After our sobering cemetery visit, we trundle off to the centre of Cienfuegos and Parque Jose Marti, another revolutionary hero. The park is surrounded with all the most important buildings, and is a large open space full of trees, and at one end a local, rather modest version of the Arque de Triomphe.
In this area there is WiFi, so the park is full of people sitting on benches with their gadgets, catching up on emails or browsing the web. We give it a go too…..
A stroll down the little pedestrian street with its market stalls – leather goods, carvings, kitsch. Each side of the street is lined with artist shops where they sell small or large paintings – one catches our eye and we have to have it.
Off down to the main shopping strip – Pitt St, Sydney it ain’t. But like any shopping locale, throngs of people are popping in and out of shops, emerging with bags. Adidas has a shop here, though I don’t see Chanel or Prada – yet!
We stop for a bite to eat, nothing big, and an elderly gentleman plays beautiful piano next to our table, singing “Over the Rainbow” sotto voce.
By this time W is feeling the heat, so S and I go off for a photo-tour of the square. We are captivated by the big art being displayed in a gallery/studio next to the theatre. The artist is in situ, so we stop to have him explain his work.
It’s the first opportunity I’ve had to get an understanding of contemporary art. He explains he paints in series, anywhere up to 30 or so per theme. His last series was about the psychological impact of violence on children – haunting faces look down upon us from the walls, some painted behind bars. A huge canvas of a woman’s face in green staring at us is one of his latest series on violence against women, and the impact of prostitution: hence her face is the colour of money. He passionately describes his feelings about all sorts of subjects and how he wants people to stop and think about what is happening in the world. His words touch something primal in me, too, and tears start to prickle.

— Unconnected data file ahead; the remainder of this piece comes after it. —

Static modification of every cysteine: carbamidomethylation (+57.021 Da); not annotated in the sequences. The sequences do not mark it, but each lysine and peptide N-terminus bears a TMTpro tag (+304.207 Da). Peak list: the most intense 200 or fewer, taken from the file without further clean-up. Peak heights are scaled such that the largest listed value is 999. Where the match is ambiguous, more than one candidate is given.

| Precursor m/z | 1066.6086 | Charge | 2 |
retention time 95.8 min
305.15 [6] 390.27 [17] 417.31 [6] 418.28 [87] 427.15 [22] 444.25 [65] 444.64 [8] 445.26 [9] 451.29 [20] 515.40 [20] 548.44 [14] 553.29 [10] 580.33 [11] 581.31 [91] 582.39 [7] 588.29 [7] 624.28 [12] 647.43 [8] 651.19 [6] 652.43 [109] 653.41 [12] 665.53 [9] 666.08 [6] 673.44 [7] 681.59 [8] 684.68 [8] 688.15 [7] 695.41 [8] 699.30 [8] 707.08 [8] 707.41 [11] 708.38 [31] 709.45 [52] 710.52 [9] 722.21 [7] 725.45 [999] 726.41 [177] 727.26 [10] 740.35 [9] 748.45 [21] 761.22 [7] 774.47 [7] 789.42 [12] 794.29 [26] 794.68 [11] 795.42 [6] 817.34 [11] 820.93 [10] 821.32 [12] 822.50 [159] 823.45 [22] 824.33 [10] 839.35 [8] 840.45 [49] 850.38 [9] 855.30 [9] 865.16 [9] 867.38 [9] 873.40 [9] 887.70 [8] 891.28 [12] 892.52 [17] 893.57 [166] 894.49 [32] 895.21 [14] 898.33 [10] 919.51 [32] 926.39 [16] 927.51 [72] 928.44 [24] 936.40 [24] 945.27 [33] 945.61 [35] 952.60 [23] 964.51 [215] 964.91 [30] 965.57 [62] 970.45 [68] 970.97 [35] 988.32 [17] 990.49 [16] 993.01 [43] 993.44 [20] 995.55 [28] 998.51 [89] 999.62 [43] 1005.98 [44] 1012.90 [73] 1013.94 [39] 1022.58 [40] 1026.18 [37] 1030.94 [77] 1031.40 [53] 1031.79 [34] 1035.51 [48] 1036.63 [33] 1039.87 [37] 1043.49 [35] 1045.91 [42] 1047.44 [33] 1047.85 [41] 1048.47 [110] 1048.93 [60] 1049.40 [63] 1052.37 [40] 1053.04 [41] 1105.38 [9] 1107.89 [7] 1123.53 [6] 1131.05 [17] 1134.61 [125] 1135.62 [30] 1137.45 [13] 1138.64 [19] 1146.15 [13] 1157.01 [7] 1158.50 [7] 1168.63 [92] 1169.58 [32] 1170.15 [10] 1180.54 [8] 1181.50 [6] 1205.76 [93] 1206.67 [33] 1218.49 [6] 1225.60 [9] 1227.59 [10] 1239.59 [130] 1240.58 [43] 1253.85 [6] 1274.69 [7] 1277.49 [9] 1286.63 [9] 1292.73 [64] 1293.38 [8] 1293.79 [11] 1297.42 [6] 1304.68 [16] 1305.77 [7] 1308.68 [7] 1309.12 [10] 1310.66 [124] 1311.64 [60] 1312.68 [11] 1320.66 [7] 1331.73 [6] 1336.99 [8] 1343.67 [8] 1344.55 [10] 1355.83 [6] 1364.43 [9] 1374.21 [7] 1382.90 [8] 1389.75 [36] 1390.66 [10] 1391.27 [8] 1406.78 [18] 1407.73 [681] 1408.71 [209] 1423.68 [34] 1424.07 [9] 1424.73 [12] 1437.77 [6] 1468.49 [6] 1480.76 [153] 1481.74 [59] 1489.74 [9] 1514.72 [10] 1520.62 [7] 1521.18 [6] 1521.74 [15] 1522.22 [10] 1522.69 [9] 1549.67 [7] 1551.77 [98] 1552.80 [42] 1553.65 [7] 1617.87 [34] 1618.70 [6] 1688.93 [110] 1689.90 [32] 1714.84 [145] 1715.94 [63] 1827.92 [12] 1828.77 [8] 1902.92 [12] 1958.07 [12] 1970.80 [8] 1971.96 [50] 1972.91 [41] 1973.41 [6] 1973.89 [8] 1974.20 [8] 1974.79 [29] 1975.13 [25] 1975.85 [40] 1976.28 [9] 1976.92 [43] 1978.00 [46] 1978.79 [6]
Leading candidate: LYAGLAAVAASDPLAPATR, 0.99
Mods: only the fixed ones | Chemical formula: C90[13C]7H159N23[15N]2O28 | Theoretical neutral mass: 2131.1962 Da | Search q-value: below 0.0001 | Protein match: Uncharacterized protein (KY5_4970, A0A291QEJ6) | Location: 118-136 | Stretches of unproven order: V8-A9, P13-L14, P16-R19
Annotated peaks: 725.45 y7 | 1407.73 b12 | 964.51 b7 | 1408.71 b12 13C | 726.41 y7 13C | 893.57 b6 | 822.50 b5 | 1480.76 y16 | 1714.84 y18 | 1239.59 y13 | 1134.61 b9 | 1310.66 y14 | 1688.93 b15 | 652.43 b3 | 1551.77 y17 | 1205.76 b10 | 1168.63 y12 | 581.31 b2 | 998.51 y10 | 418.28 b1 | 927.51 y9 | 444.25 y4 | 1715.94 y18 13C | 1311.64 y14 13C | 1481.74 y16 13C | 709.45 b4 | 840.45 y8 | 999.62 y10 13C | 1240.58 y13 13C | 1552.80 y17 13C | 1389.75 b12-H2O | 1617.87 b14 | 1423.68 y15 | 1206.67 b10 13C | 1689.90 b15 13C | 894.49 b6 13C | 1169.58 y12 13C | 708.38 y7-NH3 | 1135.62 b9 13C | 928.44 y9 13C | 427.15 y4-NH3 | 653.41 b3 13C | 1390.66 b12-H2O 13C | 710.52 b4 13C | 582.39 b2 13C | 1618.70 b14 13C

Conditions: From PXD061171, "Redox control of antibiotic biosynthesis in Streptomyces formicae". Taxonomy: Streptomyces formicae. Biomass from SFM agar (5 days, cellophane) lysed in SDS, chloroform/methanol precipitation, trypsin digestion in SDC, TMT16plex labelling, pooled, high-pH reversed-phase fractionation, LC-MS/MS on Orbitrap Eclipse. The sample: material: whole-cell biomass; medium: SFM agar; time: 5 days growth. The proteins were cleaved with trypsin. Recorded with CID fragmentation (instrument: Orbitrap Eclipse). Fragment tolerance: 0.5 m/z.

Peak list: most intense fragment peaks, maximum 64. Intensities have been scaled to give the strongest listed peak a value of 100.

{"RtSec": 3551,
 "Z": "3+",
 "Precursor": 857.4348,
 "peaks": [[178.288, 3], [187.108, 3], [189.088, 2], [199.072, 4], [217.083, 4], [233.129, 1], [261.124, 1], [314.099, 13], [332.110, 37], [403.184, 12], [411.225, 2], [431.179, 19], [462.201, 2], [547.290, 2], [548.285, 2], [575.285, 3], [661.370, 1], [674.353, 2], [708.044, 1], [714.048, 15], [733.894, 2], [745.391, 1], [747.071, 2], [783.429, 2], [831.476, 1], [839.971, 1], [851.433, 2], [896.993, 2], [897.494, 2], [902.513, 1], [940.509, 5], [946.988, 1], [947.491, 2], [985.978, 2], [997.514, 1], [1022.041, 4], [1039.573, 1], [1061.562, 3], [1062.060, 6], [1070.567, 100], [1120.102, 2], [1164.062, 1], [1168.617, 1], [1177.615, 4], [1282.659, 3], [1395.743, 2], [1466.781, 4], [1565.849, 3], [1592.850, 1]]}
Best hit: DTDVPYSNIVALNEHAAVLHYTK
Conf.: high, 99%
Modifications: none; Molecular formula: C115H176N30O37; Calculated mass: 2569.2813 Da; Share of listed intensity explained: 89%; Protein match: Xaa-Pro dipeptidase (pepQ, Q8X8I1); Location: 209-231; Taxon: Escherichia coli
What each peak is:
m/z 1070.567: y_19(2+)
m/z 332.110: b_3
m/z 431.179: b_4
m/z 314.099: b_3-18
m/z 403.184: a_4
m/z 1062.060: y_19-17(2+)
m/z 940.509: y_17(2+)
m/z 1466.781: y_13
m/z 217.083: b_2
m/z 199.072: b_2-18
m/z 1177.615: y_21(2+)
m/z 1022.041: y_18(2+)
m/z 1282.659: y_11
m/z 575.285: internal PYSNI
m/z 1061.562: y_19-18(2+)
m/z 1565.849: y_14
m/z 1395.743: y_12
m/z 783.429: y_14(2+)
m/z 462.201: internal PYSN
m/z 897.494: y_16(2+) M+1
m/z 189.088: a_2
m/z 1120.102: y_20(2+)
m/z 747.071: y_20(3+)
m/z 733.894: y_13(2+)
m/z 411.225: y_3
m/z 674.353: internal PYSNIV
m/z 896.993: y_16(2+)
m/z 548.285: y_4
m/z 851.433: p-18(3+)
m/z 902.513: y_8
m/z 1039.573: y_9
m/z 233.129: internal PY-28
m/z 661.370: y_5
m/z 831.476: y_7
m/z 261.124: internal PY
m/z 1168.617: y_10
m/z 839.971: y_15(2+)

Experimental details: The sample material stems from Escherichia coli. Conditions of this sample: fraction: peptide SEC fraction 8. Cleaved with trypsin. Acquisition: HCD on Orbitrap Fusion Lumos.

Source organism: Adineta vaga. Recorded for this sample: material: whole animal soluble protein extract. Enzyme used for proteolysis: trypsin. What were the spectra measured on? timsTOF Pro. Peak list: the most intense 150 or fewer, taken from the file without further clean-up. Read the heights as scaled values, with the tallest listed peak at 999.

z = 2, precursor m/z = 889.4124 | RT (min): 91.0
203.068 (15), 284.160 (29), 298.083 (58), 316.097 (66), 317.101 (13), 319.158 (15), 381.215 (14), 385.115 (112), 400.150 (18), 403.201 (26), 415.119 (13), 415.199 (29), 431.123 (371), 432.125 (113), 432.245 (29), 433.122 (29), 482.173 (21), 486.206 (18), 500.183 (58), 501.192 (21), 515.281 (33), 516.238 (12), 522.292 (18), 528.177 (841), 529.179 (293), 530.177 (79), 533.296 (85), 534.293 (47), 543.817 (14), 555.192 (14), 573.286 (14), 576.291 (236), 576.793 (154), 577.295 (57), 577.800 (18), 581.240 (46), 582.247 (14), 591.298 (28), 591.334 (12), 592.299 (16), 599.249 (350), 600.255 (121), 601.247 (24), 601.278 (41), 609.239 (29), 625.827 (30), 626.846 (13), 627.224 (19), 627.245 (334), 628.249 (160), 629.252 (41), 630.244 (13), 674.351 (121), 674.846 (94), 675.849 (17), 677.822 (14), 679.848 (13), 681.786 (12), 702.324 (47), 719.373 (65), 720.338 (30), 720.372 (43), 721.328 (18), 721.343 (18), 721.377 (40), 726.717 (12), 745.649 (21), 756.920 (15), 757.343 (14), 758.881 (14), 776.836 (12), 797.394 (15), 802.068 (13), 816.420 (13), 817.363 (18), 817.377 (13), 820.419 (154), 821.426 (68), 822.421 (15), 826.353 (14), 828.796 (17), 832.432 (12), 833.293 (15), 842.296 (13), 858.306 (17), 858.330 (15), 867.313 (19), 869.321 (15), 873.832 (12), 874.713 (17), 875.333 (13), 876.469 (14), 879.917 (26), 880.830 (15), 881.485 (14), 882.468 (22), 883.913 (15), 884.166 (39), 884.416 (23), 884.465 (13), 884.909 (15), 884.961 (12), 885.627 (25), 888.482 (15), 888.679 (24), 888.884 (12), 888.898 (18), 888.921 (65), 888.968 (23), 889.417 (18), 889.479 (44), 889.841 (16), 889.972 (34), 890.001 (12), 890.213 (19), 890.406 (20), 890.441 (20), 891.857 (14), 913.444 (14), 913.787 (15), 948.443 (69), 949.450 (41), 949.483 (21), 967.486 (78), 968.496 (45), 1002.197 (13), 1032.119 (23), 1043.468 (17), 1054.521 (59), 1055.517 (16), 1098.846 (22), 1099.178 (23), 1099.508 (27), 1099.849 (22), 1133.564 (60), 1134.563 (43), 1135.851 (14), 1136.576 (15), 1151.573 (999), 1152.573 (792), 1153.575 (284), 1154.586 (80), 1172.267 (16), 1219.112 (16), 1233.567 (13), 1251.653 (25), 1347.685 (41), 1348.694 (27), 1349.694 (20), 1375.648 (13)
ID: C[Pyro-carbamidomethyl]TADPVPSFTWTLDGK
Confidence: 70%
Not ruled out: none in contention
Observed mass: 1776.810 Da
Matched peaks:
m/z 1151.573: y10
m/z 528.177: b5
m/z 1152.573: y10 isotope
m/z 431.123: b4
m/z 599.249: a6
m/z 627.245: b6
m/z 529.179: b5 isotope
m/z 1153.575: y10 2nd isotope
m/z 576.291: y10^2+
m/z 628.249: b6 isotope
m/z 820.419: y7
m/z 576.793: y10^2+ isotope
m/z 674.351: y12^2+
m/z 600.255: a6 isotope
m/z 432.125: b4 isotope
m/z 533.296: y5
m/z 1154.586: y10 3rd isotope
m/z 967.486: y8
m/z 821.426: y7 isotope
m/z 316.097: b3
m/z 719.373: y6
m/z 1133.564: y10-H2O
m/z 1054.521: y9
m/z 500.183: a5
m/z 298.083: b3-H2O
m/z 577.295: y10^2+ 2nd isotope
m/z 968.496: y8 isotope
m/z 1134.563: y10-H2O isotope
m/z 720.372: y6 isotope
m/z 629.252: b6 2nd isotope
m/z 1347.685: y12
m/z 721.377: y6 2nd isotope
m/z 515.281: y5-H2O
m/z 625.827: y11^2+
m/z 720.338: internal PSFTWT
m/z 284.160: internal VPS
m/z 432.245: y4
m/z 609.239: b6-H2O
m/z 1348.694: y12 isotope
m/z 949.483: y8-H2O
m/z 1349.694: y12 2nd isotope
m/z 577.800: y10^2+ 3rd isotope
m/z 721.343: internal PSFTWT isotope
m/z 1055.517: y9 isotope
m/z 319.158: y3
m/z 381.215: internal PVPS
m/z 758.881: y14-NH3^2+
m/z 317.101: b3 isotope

I notice some of the small reproductions he makes of his paintings are of horses, so of course I have to know about those. Those are his totemic animals, at heart he is a horse, running free. His background studies were in sports physiology, he then became a director of cultural affairs in Cienfuegos; now he paints. What he does next, he doesn’t know, just whatever will be right at the time. A true free spirit, and an expression of the power of a culture where education is free and a roof over one’s head is a given – no worries about having to make a ‘proper’ living, paying off a mortgage or putting away for retirement. Here is an example of a human spirit unfettered by anxiety, who finds his way to express himself.
I truly wish I could find a way to bring his work to Australia – it is powerful.
We wrest ourselves away from the artist and his work – W is waiting, so it’s time to go for a nap, before starting again in the evening. We plan to eat a little later and then venture into the centre again to partake of the abundant music and nightlife.
S has been browsing the LP Guide, and has a yen for Ajiaco, the local campesino dish, somewhere between soup and stew. With a bit of work we manage to communicate with Maria, our hostess, about where we might procure such a thing, so she makes a phone call and secures us a place at a local restaurant a block away. The soup is certainly delicious, but is accompanied by so much else that by the time we finish the set menu, we’re like snakes that have swallowed something REALLY big. In the middle of dinner the skies open and the waiters scramble up the window bars to bring down the clear blinds so the diners don’t get wet.
Our trip to the centre to find the nightlife is a fizzer – either the locals have gone home due to the rain, or they haven’t come out yet, but in any case there is nothing happening in the places we looked. So no dancing and singing tonight.